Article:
4. Relive your entire experience

This is the most beneficial aspect of writing about vacations. A few months ago, I read my travel story from our first trip to Hawaii. This trip was back in 2001 and I was instantly transported back to Diamond Head, Hanauma Bay, and beautiful Kawaii. The picture of me sitting on Secret Beach, in Kawaii, doesn’t tell the story:

The only other person we saw on this long stretch of beach was a deeply tanned man with long blond hair walking near the water towards the same rock edifice. As we got closer to him, I thought, “hmm, his bathing suit must be skin toned… wait a minute… he is not wearing a bathing suit.”

“Hey Paul,” Julia said abruptly, “that guy’s not wearing a bathing suit. He looks like Fabio.”

That he did: Fabio in his birthday suit.

Fabio lay down on the flat rocks at the edge of the rock outcrop and a few feet from where the waves spayed up onto the shore. Fortunately there were no flagpoles in sight.

Some stories still rattle around inside my head and I’ve submitted them to writing contests. Our trip to Mangaia, Cook Islands, occurred in 2006, but I was able to write about it in 2018, again reliving the entire experience in my head for several weeks while I wrote and edited the story. I was amazed at how well I could recall major events during our two days on Mangaia and could close my eyes and be transported right back there. Of course, never be afraid to utilize some artistic license to increase drama, suspense, comedy, or wonder.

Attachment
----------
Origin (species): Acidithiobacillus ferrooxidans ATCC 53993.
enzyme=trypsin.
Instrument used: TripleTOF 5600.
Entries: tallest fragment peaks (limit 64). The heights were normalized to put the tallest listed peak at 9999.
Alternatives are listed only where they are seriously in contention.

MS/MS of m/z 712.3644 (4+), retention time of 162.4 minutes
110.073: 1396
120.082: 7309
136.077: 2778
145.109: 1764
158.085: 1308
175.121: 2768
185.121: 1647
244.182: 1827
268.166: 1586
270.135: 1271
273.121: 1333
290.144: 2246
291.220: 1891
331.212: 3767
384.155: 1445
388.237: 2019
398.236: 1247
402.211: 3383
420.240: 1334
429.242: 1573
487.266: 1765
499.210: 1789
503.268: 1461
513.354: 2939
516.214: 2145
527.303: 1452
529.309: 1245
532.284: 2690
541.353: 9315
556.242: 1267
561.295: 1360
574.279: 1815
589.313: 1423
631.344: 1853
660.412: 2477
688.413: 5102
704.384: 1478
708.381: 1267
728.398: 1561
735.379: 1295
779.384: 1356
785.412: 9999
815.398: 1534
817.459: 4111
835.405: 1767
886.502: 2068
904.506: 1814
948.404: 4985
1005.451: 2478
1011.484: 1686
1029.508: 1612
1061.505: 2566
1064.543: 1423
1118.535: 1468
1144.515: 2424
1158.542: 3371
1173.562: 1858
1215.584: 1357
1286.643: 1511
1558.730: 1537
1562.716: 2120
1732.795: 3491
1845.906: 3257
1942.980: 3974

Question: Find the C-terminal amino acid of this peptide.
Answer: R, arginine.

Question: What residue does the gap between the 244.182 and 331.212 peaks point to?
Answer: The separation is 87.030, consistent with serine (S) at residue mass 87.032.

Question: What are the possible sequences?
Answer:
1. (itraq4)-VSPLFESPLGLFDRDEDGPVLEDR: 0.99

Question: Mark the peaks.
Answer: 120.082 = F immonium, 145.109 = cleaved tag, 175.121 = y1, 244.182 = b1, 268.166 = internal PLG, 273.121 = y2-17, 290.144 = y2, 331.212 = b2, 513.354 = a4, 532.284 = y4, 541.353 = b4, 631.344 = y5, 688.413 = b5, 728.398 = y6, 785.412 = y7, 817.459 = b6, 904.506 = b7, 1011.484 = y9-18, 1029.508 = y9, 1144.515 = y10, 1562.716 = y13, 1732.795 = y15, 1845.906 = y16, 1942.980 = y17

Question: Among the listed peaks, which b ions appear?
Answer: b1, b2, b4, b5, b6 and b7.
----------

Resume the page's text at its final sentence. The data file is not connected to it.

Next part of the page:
To make stories more manageable, I’ve started breaking them into chucks, usually bookending them around meaningful events or days. It didn’t always do this. My Thailand story in 2004 was a 90 page stream of consciousness but I was highly motivated to write given that I was suffering writers’ block while attempting to compete a Masters’ thesis. (Spoiler alert: I never finished my thesis). I haven’t read my Thailand story in quite a while, so it’s almost time to relieve that incredible experience.

During this unique and unprecedented time in history, and facing the prospect of not traveling for many months, if not more than a year, what better activity is there than reliving, in detail, your amazing travel experiences? It’s a form of escapism that you are intimately familiar with, because you lived the adventure. Now, if you are still not convinced, there are several other reasons to start writing about your travel experiences. Stay tuned for Part 5: Intangibles.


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